Additional Supporting Information may be found in the onlineversion of this article.

    Contract grant sponsor: NIMH; Contract grant numbers: R01MH089582 (BSP), 2 T32 MH16434 (BSP)

    *Correspondence to: Bradley S. Peterson, M.D., 4650 Sunset Blvd.MS# 135, Los Angeles, CA 90027, E-mail: bpeterson@chla.usc.edu

    Received for publication 27 May 2015; Revised 21 September2015; Accepted 19 October 2015.

    DOI: 10.1002/hbm.23041Published online 00 Month 2015 in Wiley Online Library(wileyonlinelibrary.com).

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    VC 2015 Wiley Periodicals, Inc.

  • Key words: autism spectrum disorders; arousal; valence; facial emotion; fMRI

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    INTRODUCTION

    Autism spectrum disorders (ASD) are a set of complexneurodevelopmental disabilities that cause lifelong impair-ments in social ability, communication, and behavioralflexibility [American Psychiatric Association, 2000]. Indi-viduals with ASD often have difficulty recognizing andinterpreting facial expressions of emotions, which mayimpair their ability to understand the intentionality andminds of others, a capacity needed for successful socialcommunication [Golan et al., 2006; Grelotti et al., 2002].Despite having a general consensus that persons with ASDare atypical in their processing of human faces and emo-tional expressions [Harms et al., 2010; Sasson, 2006],researchers do not agree on the underlying brain andbehavioral mechanisms through which individuals withASD decode emotional faces. Some prior research suggests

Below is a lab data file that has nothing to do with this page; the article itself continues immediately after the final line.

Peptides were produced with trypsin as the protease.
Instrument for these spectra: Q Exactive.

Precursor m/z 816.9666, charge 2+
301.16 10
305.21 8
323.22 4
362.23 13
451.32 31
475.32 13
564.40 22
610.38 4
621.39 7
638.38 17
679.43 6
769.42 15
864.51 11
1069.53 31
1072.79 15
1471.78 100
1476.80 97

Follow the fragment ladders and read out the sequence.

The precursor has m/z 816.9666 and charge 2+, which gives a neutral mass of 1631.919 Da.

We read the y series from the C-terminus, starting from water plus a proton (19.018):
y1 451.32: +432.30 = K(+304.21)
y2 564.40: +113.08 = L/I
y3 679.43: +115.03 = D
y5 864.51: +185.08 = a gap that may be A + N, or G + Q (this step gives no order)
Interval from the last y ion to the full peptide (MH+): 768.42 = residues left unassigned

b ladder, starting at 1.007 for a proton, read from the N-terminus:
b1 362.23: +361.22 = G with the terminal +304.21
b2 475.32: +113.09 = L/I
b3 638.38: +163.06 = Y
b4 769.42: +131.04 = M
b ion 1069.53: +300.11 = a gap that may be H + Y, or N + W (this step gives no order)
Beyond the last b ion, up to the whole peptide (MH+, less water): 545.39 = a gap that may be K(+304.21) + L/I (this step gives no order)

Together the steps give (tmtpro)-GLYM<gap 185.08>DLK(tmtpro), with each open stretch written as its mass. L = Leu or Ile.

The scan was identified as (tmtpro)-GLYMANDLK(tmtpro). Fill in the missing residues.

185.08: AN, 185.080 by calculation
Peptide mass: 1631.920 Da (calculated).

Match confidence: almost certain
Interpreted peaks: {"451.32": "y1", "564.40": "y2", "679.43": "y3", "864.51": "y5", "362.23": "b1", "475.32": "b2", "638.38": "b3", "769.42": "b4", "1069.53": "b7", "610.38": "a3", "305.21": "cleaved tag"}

that individuals with ASD rely more on cognitive-perceptual systems involving explicit cognitive or verballymediated processes to interpret facial expressions of emo-tions, in contrast to neurotypical individuals who processemotions more automatically [Harms et al., 2010; Pelphreyet al., 2007].

    Although ASD is generally considered to involve deficitsin emotion recognition, prior studies have provided onlyinconsistent evidence for those deficits. For example, sev-eral studies have reported that adults and children withASD have more difficulty recognizing, responding to, andexpressing emotions than typically developing (TD) indi-viduals [Ashwin et al., 2006; Tantam et al., 1989; Uljarevicand Hamilton, 2013] and more than persons with otherneurodevelopmental disorders [Celani et al., 1999; Ribyet al., 2008]. However, other studies have reported typicallevels of facial emotion recognition in persons with ASD[Castelli, 2005; Harms et al., 2010; Ozonoff et al., 1990;Tseng et al., 2014].